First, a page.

Save Our Seniors Urges Department of Health to Reject Sakura ICF ‘Transition Plan’

This article is related to AB 279 (Muratsuchi), sponsored by CANHR. By Rafu Shimpo, Los Angeles Japanese Daily News The following letter was sent on April 5 to Cassie Dunham, acting deputy director of the California Department of Public Health, by Taiji Miyagawa and David Emiliano Zapata Maldonado, Ph.D. on behalf of the Save Our Seniors Network Coordinating Committee.

Watchdog groups laud proposals to improve nursing home care and call for other changes

This article is related to SB 650 (Stern), sponsored by CANHR. By Rachel Baldauf, The Washington Post, March 9 2021 Legislative action targets infection control and financial transparency Patient advocacy groups are praising two proposals by state and federal lawmakers aimed at improving infection-control protocols and financial transparency in nursing homes, struck by a crushing stretch of deaths since the start of the pandemic.

Column: How did a home built for Japanese American seniors become the state’s deadliest nursing facility?

This article is related to AB 279 (Muratsuchi), sponsored by CANHR. By Frank Shyong, Los Angeles Times, March 1 2021 A wave of coronavirus infections and deaths hit the Kei-Ai Los Angeles Healthcare Center over the holidays. It has recorded at least 97 COVID-19 deaths. (Allen J. Schaben / Los Angeles Times) Tracy and her family agonized over moving her grandmother from the nursing facility in Boyle Heights where she had lived comfortably for four years, especially in the middle of a pandemic.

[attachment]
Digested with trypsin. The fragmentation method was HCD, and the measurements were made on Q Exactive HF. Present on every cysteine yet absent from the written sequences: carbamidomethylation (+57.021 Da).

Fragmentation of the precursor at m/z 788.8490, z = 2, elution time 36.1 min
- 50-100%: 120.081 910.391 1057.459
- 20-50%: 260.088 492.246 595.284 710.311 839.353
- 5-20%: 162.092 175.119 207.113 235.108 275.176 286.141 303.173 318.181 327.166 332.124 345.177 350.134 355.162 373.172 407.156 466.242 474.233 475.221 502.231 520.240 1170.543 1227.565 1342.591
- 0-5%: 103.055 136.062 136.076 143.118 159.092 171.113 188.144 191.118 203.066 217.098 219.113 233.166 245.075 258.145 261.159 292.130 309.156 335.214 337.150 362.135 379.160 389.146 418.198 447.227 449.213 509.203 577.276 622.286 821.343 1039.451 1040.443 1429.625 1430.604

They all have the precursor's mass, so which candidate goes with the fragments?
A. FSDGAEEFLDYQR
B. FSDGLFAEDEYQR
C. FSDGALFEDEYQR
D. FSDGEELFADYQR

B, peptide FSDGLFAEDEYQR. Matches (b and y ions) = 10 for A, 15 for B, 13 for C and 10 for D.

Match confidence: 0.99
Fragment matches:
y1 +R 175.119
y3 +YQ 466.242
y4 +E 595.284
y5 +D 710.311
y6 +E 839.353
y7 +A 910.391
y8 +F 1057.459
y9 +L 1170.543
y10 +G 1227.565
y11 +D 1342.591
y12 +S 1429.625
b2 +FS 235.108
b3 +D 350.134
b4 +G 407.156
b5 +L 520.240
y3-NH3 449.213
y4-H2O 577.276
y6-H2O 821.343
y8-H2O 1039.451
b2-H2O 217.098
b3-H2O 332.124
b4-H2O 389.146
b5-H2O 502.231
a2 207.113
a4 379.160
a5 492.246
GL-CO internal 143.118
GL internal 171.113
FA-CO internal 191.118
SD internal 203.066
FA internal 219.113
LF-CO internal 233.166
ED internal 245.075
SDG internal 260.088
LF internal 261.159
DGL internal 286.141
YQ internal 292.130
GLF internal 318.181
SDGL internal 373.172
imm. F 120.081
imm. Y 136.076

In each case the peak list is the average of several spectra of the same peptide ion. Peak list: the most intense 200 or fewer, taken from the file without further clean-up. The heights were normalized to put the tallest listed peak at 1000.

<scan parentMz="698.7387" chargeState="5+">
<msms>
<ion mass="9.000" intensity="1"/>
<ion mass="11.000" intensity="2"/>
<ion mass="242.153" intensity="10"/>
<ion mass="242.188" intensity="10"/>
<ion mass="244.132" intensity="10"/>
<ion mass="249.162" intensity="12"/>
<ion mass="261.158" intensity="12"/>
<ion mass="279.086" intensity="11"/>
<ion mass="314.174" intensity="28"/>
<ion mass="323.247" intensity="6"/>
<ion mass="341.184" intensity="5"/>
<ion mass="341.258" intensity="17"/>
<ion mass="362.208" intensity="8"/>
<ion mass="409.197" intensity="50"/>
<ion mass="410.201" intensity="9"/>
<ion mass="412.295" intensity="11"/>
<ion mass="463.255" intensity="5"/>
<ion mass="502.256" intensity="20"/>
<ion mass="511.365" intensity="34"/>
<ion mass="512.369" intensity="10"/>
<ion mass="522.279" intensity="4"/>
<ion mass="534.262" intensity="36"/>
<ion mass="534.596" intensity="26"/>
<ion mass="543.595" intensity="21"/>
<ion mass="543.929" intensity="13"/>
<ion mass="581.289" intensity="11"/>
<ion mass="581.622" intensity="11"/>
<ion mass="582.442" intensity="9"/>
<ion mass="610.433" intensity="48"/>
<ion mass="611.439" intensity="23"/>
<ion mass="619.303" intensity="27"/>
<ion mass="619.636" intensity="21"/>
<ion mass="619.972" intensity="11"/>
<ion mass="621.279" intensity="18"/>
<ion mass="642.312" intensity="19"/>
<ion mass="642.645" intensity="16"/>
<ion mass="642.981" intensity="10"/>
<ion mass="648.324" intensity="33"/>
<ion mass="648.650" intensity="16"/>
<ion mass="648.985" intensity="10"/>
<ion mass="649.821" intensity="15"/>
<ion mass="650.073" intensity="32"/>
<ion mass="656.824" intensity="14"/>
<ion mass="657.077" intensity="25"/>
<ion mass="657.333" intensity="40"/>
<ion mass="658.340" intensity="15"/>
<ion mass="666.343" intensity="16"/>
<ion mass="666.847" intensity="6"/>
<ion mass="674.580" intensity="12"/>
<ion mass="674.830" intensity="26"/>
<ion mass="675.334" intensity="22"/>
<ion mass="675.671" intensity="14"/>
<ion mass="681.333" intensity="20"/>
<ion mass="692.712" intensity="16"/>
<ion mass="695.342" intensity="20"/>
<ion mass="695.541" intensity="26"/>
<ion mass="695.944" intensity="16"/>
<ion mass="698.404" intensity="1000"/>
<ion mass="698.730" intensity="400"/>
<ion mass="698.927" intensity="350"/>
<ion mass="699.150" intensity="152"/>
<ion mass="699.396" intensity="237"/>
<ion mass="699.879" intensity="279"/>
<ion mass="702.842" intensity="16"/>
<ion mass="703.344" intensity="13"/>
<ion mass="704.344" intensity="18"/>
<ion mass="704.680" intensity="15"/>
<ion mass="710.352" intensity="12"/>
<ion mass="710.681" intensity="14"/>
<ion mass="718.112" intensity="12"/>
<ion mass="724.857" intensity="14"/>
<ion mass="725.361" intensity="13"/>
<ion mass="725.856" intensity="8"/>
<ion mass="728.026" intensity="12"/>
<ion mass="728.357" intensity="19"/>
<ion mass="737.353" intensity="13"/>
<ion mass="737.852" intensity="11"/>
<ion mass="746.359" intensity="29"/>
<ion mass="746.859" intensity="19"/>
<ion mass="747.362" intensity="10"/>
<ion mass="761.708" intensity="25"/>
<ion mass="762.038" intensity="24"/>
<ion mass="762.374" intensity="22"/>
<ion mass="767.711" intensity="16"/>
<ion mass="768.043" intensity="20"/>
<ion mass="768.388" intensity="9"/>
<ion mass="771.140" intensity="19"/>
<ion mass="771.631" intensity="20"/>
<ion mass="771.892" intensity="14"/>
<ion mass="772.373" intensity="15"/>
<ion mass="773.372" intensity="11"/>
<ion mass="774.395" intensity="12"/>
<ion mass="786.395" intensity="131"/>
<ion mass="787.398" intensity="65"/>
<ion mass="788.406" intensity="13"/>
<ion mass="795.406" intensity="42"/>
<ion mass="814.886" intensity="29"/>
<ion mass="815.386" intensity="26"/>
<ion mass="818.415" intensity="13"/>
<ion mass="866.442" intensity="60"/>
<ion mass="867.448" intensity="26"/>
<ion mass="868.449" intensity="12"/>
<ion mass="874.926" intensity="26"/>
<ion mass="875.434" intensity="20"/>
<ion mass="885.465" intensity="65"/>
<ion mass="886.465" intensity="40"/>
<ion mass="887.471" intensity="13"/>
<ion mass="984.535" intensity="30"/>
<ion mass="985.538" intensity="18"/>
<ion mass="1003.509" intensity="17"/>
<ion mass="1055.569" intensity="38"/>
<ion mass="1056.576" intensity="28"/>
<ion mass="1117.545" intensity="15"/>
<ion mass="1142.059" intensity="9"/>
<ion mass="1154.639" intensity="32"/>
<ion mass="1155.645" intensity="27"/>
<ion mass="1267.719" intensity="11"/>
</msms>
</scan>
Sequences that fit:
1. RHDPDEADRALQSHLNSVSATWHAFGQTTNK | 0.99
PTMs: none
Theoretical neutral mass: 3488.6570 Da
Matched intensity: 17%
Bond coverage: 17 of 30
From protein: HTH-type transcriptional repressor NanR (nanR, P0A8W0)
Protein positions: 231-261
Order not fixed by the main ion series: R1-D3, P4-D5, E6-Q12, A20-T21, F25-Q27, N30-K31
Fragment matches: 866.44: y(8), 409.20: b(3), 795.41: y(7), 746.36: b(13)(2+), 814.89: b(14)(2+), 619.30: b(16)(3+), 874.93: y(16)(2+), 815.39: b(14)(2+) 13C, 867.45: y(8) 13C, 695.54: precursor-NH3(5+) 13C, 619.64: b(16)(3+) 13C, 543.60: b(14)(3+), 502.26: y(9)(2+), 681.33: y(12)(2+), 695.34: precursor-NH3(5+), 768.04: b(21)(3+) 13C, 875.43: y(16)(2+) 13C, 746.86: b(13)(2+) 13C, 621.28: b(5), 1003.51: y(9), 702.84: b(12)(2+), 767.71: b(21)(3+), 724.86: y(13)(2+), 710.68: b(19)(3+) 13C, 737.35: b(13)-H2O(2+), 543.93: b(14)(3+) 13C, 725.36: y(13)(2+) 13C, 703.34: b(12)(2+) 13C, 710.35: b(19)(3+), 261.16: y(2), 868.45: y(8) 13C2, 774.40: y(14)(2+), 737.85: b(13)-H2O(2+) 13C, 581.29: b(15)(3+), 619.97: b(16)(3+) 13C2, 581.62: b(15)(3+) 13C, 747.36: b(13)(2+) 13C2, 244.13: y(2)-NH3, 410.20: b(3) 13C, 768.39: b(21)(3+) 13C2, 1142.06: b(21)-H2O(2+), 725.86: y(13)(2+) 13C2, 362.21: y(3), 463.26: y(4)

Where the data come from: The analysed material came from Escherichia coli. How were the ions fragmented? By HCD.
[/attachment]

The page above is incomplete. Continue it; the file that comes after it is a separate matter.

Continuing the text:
Sakura Gardens retirement home, a last vestige of Japanese American Boyle Heights, faces partial closure

This article is related to AB 279 (Muratsuchi), sponsored by CANHR. By Andrew J. Campa, Los Angeles Times, February 6, 2021 Laura Morita Bethel directs traffic during a protest at the Sakura Gardens intermediate care facility.(Dania Maxwell / Los Angeles Times) Kotoko Toji has lived in Los Angeles since the 1950s but speaks little English. When it came time to move to a retirement home 15 years ago, she had a request: Sakura Gardens.

Dying Californians suffer harm and neglect from an industry meant to comfort them

This article is related to SB 664, Supported by CANHR. By Kim Christensen and Ben Poston, Los Angeles Times, March 9 2021 A well-worn office building on Victory Boulevard in Van Nuys is home to more than a dozen hospice providers. Los Angeles County hospices have multiplied sixfold in the last decade and now account for more than half of the state’s roughly 1,200 Medicare-certified providers.

End-of-life care has boomed in California. So has fraud targeting older Americans

This article is related to SB 664, Supported by CANHR. Ellie Craig Goldstein holds a pouch containing sentimental items from her brother, Peter Craig. Three years after Peter’s death, his sisters Ellie and Joyce Craig are haunted by the memory of his final hours. (Francine Orr / Los Angeles Times) By Kim Christensen, Ben Poston, Los Angeles Times, December 9 2020 Martin Huff was 67 when he fell off his bicycle, banged up his knee and spent a couple of hours in a Riverside County emergency room before walking out under his own power.

What you need to know if you or a loved one requires end-of-life care

This article is related to SB 664, Supported by CANHR. By Ben Poston, Kim Christensen, Los Angeles Times, December 9 2020 An office building on Victory Boulevard in the San Fernando Valley is home to several hospice providers.(Francine Orr / Los Angeles Times) Conceived as an end-of-life option for terminally ill patients, hospices provide palliative care, medications, nursing services and counseling for those diagnosed with six months or less to live.